A recent “twin study” from Stanford University is now released in the July 4 online issue of Archives of General Psychiatry. The results of this study highlight that environmental factors play a larger role than previously shown in earlier studies.
Researchers from Stanford University looked at 192 pairs of twins, including 54 pair of identical twins (they share all genes) and 138 pairs of fraternal twins (who share half of their genes).and who receive services for developmental disabilities.
About 43 percent of the identical twins both had autism. About 12.9 percent of the male-male fraternal twins and 20 percent of the female-female fraternal twins both had autism, researchers said.
It’s not surprising that the identical twins were more likely to each have autism, since they share all the same genes, explained lead study author Dr. Joachim Hallmayer, an associate professor of psychiatry and behavioral science at Stanford University. Research has suggested that genetics play a role in the development of autism.
Nevertheless, if a disorder was 100 percent due to genetics, both siblings in each pair of identical twins would have it, which is not the case with autism.
Even though I think this an an important piece, I almost hesitated to post this, and to link to the US News and World Report article because of a handful or reasons.
For one, for many people affected by autism this is obviously an emotionally charged area. Scientists and professionals are not immune either to hyperbole and academic territorialism. Look at the controversy created for many years regarding mercury and vaccines.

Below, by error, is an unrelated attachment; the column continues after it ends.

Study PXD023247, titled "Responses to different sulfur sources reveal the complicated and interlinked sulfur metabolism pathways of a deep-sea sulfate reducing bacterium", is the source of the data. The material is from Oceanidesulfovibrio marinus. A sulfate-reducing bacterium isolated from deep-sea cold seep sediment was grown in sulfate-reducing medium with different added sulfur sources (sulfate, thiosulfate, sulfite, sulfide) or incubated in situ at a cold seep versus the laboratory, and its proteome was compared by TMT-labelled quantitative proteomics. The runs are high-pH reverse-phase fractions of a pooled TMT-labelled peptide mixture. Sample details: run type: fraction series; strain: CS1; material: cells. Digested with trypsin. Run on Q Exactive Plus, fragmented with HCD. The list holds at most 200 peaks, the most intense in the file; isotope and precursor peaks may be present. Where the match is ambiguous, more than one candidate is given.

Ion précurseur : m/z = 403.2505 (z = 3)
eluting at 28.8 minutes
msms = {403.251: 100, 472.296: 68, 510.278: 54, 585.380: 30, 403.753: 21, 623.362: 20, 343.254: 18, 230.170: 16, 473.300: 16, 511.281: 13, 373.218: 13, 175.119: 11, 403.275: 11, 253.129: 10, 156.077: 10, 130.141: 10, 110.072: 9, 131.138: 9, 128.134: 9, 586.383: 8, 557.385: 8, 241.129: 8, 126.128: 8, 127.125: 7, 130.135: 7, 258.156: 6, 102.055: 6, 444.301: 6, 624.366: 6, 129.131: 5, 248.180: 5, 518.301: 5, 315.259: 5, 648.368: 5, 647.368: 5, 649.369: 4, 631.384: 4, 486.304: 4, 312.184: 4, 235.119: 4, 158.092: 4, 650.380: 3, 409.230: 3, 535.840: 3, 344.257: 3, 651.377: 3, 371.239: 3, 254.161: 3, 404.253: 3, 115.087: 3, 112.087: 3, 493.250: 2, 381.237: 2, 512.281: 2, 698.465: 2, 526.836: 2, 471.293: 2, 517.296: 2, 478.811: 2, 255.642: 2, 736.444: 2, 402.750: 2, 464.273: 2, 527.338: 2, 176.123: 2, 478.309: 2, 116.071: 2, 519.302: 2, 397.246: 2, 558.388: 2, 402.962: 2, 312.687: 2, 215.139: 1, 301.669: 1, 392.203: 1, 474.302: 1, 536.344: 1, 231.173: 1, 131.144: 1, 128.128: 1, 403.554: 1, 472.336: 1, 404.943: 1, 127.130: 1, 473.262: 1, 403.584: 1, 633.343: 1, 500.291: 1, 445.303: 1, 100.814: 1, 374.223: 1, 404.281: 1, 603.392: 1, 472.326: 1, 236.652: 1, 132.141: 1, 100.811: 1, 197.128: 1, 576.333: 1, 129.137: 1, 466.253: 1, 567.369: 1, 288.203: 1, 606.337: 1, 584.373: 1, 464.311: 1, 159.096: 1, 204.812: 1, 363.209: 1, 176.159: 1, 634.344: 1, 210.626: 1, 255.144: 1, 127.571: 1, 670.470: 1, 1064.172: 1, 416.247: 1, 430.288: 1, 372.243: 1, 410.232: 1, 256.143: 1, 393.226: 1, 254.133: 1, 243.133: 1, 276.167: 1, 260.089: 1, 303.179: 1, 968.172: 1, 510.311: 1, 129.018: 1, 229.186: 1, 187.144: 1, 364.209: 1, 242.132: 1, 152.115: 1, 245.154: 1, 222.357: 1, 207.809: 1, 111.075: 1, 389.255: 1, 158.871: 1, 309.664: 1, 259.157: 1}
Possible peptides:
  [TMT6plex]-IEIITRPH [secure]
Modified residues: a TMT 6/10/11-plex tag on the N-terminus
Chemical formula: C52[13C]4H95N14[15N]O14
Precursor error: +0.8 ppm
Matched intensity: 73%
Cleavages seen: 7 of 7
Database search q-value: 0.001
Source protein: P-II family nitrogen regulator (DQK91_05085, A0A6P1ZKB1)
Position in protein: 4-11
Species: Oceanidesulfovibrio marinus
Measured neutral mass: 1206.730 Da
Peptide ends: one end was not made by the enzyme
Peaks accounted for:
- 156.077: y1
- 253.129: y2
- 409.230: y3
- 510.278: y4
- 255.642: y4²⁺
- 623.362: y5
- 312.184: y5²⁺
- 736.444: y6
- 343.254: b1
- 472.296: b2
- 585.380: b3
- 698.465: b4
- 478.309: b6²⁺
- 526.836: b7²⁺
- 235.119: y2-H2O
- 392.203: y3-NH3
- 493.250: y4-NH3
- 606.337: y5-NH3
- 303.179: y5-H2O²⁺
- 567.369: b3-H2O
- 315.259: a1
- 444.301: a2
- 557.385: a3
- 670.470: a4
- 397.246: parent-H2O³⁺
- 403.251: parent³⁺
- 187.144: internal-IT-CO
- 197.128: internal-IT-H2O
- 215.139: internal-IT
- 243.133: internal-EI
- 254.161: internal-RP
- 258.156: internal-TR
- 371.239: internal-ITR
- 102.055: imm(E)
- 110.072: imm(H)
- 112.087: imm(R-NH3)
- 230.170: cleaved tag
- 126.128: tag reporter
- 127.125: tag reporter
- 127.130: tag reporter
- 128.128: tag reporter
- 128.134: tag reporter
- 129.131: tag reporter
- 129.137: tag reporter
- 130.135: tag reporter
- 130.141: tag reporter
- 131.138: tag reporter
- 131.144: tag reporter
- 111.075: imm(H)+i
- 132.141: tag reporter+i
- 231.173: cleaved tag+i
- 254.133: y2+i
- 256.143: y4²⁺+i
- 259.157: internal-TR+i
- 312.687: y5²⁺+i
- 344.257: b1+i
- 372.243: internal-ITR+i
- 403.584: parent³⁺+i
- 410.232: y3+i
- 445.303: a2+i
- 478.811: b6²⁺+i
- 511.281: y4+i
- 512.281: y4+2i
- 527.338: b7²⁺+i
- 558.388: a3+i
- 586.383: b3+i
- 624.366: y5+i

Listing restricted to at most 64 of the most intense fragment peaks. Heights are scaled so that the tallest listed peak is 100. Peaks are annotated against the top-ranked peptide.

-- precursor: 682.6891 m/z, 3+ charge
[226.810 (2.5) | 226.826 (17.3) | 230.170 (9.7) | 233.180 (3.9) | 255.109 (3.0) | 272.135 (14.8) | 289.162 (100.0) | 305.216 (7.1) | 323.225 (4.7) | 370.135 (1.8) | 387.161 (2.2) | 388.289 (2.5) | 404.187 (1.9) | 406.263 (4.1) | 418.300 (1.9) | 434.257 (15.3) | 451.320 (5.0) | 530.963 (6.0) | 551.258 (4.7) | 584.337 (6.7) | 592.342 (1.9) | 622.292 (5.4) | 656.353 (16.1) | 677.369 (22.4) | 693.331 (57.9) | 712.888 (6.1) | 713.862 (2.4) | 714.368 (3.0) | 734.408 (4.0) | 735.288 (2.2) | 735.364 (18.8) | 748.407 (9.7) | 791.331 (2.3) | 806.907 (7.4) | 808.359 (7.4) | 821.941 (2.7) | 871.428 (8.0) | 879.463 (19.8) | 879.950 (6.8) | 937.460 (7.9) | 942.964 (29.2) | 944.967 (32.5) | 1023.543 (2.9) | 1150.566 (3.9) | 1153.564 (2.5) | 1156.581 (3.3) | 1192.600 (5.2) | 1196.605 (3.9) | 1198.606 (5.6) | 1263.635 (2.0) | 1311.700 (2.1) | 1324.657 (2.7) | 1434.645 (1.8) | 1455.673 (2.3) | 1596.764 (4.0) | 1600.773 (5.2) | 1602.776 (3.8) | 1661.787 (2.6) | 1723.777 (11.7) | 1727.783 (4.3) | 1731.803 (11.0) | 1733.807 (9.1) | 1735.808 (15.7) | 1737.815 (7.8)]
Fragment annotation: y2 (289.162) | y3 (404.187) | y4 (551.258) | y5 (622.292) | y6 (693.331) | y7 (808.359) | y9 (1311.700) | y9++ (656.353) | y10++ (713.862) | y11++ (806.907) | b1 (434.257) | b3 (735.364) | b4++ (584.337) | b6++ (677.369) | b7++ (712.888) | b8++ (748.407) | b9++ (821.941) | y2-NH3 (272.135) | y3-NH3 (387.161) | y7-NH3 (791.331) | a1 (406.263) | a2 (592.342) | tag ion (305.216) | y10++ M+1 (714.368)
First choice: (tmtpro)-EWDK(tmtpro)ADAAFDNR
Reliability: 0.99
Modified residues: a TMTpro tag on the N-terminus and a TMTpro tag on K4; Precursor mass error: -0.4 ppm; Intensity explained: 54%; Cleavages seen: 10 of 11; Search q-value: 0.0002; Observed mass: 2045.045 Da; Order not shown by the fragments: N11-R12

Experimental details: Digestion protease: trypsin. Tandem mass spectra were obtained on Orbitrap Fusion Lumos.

Another cautionary note: Depending on which interpretation and article and from which publication, you get a differently slanted headline.
For example” From the US News and World Report: ” Environment May Be Especially Key to Autism: Study.”
From the LA Times: “Autism study downplays role of genetics?.”
Personally i think this is all important and we need to keep investigating but I get a bit nervous knowing how quickly people latch onto the headlines without looking at the study itself. I understand that’s a difficult challenge. Most people don’t know how to, and/or lack the time or access. Studies like these are important, but this is not an overly large sampling, and further studies are crucial to tease this one apart and to dig even deeper. Our society is too quick to react to the headlines and tends to go from one extreme and then the other, like on a pendulum swing.
One part of what was illustrated as “environmental” was certain kinds of anti-depressant medications taken during pregnancy. Should we look with caution regarding these meds during pregnancy? Absolutely. Should pregnant woman stop there meds tomorrow? Not a good idea.
Plus, the statistics can be misleading. As mentioned by Dr. Gary Goldstein, president and CEO of the Kennedy Krieger Institute in Baltimore, “… a close look at the statistics shows they might not be as powerful as it seems. The statistics have a wide “confidence interval,” or range of uncertainty. For the genetic influence on autism, for example, the confidence interval was 9 percent to 81 percent — meaning there’s a chance that the actual number could fall anywhere in that range.”
A promising strand of research in medicine in general that I believe applies here,l is in the interplay and relationships between genetics and environment.